Drag Beyond the Binary
Go to a drag show, and you’ll likely encounter big hair, incredible lip syncs and tons of glitter. But those who engage in this gender-bending art form know that it’s just as much about activism as it is about entertainment.
Host Anita Rao speaks with three drag artists about their distinct approaches to their craft, as well as their responses to the recent surge in anti-drag protests. Rose Butch, drag persona of Rae Takei, shares why they use the term Drag Thing instead of Queen or King to describe their performance style. Butch, who is based in Vancouver and a member of a multidisciplinary, nonbinary drag performance collective called The Darlings, also shares how their gender transition out of drag has informed — and been informed by — their drag persona.
Rao then speaks with scholar Lawrence La Fountain-Stokes, a professor at the University of Michigan who studies the history and impact of Puerto Rican drag performance. Larry, who is the author of the books “Queer Ricans: Cultures and Sexualities in the Diaspora” and “Translocas: The Politics of Puerto Rican Drag and Trans Performance,” describes drag’s joys and risks — in addition to how his own drag persona, Lola von Miramar, has shaped his academic inquiry.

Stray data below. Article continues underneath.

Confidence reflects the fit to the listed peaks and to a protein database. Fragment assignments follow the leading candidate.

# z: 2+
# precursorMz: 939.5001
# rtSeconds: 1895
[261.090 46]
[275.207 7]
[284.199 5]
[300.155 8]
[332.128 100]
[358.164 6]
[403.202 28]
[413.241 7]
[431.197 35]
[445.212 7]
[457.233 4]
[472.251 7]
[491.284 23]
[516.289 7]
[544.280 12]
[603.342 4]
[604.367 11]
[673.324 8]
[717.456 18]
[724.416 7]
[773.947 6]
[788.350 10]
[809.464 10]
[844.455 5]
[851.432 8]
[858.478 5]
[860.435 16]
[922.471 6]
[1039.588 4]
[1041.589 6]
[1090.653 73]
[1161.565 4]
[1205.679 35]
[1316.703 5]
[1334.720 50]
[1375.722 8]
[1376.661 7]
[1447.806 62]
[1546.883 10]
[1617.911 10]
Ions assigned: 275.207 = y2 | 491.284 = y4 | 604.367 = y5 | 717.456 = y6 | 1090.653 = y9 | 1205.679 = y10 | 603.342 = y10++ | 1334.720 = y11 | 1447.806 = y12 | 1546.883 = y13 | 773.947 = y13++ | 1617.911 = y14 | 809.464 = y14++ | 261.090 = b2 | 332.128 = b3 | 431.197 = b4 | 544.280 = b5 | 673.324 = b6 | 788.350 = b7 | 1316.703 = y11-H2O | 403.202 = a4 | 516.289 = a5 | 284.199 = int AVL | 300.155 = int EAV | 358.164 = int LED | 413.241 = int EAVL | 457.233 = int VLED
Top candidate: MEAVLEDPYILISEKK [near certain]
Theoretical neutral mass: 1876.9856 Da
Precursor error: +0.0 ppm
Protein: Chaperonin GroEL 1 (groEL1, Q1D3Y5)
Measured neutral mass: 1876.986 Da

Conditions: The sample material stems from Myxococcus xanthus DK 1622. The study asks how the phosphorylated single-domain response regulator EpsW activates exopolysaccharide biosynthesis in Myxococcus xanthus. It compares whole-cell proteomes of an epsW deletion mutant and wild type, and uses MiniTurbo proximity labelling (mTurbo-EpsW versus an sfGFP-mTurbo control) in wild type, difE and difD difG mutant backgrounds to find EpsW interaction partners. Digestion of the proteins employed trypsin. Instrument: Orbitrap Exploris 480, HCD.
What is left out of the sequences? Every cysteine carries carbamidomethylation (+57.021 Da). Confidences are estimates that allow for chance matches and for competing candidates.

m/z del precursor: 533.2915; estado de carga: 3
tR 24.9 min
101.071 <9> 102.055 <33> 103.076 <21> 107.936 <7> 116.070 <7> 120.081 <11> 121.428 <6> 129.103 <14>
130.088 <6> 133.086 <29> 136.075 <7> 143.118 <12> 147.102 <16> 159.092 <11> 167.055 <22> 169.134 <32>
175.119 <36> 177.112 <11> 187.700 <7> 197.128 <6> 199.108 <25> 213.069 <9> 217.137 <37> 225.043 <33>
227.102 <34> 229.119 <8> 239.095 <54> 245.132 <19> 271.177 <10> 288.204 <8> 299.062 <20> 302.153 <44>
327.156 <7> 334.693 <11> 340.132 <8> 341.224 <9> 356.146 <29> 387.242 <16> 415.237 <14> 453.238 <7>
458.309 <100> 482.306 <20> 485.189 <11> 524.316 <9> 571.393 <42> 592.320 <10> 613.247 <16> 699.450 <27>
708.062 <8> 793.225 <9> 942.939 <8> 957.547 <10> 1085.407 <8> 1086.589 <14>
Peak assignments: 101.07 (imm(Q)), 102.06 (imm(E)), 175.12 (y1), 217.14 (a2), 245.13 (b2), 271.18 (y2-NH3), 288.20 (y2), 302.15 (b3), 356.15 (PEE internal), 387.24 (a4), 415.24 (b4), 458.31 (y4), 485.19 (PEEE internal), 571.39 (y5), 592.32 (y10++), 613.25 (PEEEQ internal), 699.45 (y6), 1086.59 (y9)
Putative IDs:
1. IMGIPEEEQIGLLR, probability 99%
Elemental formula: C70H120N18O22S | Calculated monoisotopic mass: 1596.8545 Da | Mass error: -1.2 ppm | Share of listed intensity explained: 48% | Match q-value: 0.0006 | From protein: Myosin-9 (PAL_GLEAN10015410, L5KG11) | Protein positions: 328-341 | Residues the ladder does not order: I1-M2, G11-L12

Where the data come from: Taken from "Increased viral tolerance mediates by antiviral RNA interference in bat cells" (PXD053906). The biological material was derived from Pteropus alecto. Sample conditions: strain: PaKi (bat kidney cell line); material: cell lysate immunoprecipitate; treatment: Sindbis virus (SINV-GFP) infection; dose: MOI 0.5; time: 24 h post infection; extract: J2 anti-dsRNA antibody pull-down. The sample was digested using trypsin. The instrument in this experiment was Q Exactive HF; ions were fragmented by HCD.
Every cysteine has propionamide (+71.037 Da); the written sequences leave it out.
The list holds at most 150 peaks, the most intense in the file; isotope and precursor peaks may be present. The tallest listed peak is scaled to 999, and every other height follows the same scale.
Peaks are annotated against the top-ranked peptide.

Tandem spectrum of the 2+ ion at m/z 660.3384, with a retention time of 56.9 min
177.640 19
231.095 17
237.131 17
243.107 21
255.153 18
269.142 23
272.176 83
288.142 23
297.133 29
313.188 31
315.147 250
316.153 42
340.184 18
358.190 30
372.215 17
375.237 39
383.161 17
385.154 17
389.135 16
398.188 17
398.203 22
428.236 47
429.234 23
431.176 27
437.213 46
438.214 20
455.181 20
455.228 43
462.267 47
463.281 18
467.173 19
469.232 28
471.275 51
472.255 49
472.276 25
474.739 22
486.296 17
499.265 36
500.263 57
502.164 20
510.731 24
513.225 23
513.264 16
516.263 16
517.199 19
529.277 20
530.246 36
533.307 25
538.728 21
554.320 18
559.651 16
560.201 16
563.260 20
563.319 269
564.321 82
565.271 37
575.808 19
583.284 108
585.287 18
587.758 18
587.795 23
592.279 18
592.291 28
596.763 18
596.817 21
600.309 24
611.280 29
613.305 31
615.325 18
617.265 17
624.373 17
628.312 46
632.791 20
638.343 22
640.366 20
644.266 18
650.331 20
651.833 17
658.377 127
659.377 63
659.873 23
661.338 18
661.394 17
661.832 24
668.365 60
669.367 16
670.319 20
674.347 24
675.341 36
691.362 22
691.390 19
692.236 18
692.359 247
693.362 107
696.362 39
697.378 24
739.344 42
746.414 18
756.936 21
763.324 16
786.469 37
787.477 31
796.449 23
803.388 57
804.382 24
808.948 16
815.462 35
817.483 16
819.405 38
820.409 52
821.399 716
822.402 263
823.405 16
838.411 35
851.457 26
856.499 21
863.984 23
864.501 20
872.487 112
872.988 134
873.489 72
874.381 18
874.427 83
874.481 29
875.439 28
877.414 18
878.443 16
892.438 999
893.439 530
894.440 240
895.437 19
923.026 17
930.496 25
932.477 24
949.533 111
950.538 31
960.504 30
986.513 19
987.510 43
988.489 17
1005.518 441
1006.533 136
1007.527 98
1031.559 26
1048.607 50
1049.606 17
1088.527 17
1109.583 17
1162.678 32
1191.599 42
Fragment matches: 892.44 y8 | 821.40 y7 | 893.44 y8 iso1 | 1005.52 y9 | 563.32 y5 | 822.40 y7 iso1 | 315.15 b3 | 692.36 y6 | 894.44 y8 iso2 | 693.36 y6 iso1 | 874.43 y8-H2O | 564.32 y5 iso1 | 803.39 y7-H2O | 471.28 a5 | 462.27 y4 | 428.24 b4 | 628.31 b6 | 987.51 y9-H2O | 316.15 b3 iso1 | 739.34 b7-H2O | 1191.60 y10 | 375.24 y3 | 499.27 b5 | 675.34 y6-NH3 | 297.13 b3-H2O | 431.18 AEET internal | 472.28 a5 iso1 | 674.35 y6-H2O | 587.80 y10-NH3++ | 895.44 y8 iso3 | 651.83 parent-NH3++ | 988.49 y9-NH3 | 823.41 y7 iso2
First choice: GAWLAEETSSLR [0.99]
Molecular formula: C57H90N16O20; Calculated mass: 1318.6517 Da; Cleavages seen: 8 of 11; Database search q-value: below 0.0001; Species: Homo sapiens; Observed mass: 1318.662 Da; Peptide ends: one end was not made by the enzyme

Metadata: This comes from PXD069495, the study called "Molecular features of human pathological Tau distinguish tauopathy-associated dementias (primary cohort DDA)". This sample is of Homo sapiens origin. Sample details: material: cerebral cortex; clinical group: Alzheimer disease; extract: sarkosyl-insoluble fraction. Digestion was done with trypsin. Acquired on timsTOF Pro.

Finally, Rao brings the discussion of drag closer to home with Durham-based drag artist Naomi Dix, a member of a social justice-minded drag family called the House of Coxx. Known as the “Afro Latinx Barbie of North Carolina,” Naomi has used her platform as a performer to speak out against anti-queer and anti-drag violence — and to facilitate safe spaces for queer and trans people of color.
And The Rest Is Drag: Life Offstage for Drag Performers
“Being able to go all the way with my drag persona gives me a little bit more courage to do just a little bit and then a little bit more with my everyday.”
Lola von Miramar
“Sometimes I feel like I am two people. I am Larry and I am Lola. Clearly we are both the same. But we are very, very different. … [It’s finding] how to move back and forth between masculinity and femininity … in a society that really stigmatizes gender transgression.”
“[Drag artists] are able to express ourselves in a way that we may not be able to in our everyday life. Or, we are able to express ourselves in a way that we were not able to do when we were growing up, because society was telling us that we had a very specific way to act.”